Dr Linsey Robb on the civilian medical services in the Second World War

Auxiliary Fire Service in London 1941

During the Second World War Britain’s civilians were targets of attack to an unprecedented degree. The German Luftwaffe dropped bombs and incendiaries on major cities and industrial areas across Britain causing both high levels of structural damage and significant amounts of civilian death and injury. Over 67,000 British civilians died and 140,000 were seriously injured in the course of the war. This was not unexpected. Because the attacks on Britain during the First World War and the numerous bombing casualties witnessed during the Spanish Civil War successive inter-war British governments made plans to protect and treat British civilians in the event of another mass-scale conflict. Some of these measures were preventive in nature. Most notably, the wartime government provided air raid shelters. Over 3 million Anderson shelters, outdoor shelters for gardens, and over 500,000 Morrison Shelters, indoor shelters, were provided during the course of the war. These were free to those with small incomes. Others sheltered in existing structures such as railways arches, underground stations and cellars. However, hiding from the attacks was not always enough, civilian injuries and deaths were, to a great extent, unavoidable.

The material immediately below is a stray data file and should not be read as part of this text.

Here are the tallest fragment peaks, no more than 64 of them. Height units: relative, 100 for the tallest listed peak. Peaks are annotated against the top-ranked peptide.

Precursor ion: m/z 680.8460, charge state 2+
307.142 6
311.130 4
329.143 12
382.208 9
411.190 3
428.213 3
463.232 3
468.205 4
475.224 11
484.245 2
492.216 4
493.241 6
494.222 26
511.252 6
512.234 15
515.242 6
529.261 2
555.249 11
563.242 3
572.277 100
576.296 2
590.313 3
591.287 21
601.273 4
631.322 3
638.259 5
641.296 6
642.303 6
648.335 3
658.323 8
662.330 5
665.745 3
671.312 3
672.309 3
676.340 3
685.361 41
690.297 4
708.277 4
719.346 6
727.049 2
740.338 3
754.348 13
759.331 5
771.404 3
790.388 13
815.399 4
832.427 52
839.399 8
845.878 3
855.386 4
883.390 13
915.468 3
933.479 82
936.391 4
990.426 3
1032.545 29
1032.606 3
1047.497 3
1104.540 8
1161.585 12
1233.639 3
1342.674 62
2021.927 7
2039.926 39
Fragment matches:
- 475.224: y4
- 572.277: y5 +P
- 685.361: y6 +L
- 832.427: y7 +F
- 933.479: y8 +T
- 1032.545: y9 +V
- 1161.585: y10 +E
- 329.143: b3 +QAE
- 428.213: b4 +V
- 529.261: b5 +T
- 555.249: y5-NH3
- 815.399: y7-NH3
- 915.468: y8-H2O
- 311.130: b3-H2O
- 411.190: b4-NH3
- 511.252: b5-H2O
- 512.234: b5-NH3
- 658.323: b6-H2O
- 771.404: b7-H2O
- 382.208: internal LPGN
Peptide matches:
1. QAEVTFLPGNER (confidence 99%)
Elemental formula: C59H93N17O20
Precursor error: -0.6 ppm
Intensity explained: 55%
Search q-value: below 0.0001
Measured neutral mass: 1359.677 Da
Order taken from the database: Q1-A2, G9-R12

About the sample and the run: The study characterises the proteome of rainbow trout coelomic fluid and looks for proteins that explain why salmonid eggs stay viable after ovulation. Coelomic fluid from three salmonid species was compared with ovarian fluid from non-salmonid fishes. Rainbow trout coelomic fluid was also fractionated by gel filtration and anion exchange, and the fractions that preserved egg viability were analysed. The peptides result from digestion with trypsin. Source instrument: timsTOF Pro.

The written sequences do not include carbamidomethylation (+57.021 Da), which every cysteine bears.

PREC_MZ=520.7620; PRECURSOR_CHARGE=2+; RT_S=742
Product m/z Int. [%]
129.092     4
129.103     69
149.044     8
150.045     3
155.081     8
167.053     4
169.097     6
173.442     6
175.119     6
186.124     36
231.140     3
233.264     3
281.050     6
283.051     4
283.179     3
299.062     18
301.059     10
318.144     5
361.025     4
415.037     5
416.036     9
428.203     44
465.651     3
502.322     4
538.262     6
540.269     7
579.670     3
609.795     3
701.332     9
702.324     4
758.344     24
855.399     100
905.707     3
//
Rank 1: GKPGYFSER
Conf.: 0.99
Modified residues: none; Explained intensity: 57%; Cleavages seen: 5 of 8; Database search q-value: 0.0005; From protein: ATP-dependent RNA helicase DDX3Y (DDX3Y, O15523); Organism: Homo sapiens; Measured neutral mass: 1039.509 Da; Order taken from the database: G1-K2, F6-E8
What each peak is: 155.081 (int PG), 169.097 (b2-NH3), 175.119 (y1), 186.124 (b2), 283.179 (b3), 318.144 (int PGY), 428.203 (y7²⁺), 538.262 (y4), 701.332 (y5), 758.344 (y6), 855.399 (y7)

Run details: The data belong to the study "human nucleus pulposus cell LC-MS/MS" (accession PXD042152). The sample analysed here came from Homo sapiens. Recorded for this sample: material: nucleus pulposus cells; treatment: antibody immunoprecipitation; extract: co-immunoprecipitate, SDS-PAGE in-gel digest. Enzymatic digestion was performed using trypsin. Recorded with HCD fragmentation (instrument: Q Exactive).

The government made plans for this also. Several Civil Defence organisations were founded for these eventualities. The Auxiliary Fire Service (AFS) augmented the existing fire services to fight the massive fires caused by the Luftwaffe’s onslaught. Air Raid Precautions (ARP) Wardens were responsible for local reconnaissance and reporting, and leadership, organisation, guidance and control of the general public. Wardens would also advise survivors of the locations of rest and food centres, and other welfare facilities. Rescue Parties were required to assess and then access bombed out buildings and retrieve injured or dead people. In addition, they would turn off gas, electricity and water supplies, and repair or pull down unsteady buildings. Ambulance Services would transport seriously injured victims to hospital and first aid parties treated those they could on the scene. Despite a shortage of men on the home front women were often kept from the most dangerous of these services. This was most notable in the fire services. In contrast, women formed three-quarters of casualty services, a job which often took them to the heart of danger in bombing raids.

My research examines the experiences of those in Britain’s home front casualty services during the war.
Discussion questions for students:
  • What provisions were made to prevent and treat civilian injuries on the British Home Front during the Second World War?
  • How and why did these provisions differ from Britain’s previous wars?
  • What role did women play in Britain’s civil defence provisions and why?